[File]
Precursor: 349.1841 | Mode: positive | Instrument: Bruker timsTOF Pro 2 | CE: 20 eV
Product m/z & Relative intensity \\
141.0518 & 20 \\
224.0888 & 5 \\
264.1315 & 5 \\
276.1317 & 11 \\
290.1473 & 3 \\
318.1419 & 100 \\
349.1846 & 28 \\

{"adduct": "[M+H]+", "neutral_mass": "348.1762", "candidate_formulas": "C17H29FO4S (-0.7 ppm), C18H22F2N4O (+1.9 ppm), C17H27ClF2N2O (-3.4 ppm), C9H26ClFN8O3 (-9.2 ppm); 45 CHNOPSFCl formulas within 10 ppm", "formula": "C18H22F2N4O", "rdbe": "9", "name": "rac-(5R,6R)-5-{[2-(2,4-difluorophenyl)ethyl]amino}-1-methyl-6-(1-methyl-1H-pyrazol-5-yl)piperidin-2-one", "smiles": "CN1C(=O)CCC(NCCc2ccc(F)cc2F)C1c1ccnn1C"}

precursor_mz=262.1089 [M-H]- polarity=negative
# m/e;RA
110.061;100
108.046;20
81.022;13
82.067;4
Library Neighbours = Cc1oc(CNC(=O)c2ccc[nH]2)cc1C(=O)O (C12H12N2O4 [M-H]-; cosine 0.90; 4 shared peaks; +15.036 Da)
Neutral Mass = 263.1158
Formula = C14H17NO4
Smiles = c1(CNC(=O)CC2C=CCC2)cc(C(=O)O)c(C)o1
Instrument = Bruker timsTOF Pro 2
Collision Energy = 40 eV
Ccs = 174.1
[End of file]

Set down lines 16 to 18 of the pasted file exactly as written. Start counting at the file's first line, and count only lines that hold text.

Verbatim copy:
82.067;4
Library Neighbours = Cc1oc(CNC(=O)c2ccc[nH]2)cc1C(=O)O (C12H12N2O4 [M-H]-; cosine 0.90; 4 shared peaks; +15.036 Da)
Neutral Mass = 263.1158